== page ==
How to Care for a Trumpet Vine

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Trumpet vine, popular with hummingbirds, can quickly overwhelm your yard,
Trumpet vine, popular with hummingbirds, can quickly overwhelm your yard, (Image: Trellis Trumpet Vines image by phipix from Fotolia.com)

Trumpet vines (Distictis and Bignonia buccintoria) reach heights of up to 30 feet, with each vine adorned with an abundance of trumpet-shaped flowers. They range in color from yellow to red, with white and purple flowering types also available. A climbing vine, they are well suited to planting along fences and trellises where they quickly cover the structure with a cascade of blooms. The plant requires maintenance to thrive, so some care of the trumpet vine is necessary to ensure they continue to flourish for many years.

Things You'll Need

  • Mulch
  • Fertilizer
  • Pruning shears
  • Plant ties

Choose a planting area with partial to full sun and well-draining soil. The more sunlight trumpet vines receive the more they flower. Choose an area near an existing fence or erect a trellis at planting.

Water as needed to keep the soil moist but not soggy. Provide approximately 1 inch of water in a single weekly watering as opposed to frequent, shallow irrigation. Lay a 1- to 2-inch layer of mulch around the plants to help preserve soil moisture.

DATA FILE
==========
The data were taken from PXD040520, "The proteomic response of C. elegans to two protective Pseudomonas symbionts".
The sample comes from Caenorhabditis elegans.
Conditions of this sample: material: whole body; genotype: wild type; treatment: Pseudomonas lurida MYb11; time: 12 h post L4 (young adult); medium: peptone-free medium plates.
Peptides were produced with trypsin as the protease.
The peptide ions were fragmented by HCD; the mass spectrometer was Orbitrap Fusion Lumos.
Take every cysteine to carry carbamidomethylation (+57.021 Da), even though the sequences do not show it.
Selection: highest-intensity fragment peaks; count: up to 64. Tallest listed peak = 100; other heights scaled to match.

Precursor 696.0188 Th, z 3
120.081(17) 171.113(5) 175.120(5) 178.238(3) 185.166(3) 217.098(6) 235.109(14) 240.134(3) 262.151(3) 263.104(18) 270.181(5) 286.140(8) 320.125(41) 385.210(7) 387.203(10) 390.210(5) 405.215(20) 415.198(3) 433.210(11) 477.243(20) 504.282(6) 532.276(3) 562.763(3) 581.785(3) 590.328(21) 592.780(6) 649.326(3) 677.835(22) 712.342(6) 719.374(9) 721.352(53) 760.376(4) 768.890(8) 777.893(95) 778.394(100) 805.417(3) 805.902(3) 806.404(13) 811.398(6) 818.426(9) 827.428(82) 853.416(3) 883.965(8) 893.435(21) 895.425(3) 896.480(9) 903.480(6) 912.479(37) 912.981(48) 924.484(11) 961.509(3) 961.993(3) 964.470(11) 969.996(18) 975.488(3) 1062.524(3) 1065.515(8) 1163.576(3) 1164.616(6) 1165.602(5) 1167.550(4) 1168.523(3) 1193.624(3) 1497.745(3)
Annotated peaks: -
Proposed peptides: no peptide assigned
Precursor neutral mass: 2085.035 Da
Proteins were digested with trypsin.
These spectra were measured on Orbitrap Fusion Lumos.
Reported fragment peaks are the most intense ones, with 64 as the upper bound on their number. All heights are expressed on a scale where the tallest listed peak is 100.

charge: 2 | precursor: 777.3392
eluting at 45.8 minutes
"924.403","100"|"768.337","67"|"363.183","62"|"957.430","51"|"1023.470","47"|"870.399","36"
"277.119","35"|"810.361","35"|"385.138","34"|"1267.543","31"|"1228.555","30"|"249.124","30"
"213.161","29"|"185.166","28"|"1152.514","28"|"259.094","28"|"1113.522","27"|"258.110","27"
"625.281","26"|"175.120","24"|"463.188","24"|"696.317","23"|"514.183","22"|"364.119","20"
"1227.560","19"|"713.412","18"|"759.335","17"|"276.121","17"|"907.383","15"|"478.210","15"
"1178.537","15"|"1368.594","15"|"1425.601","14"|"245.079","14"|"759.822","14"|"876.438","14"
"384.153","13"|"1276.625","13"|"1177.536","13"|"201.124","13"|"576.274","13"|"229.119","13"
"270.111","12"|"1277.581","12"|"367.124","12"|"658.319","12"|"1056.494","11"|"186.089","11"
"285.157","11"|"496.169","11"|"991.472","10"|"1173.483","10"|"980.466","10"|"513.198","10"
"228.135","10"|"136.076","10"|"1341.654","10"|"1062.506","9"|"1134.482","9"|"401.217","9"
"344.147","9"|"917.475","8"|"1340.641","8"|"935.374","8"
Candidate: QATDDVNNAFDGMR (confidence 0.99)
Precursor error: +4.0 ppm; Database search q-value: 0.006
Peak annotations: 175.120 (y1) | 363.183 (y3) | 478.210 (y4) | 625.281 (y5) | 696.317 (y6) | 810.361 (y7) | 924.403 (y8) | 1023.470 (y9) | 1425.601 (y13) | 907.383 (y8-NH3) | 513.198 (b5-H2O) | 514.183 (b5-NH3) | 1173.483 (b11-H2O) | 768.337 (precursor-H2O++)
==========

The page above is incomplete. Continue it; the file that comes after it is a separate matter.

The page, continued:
Fertilize vines in the spring as they begin growing again. Use 1 cup per plant of a 5-10-5 fertilizer or one formulated for flowering vines. Fertilize a second time at mid-summer.

Pinch off the tip of each vine as it begins growing each spring to encourage branching and full plants. Prune away old, dead vines to the base of the plant.

Tie heavy vines or those that pull away from the fence or trellis to the support structure. Tie loosely with cloth or plastic plant ties as necessary.

Tips & Warnings

  • Pinch off the top of the vines if they are becoming too tall. This limits upward growth and encourages more lateral branching.
  • Trumpet vines have evergreen leaves, adding color to the garden year-around.
  • Trumpet vines produce abundant seed pods which may cause quite a bit of garden debris. Remove the pods often to prevent self-seeding.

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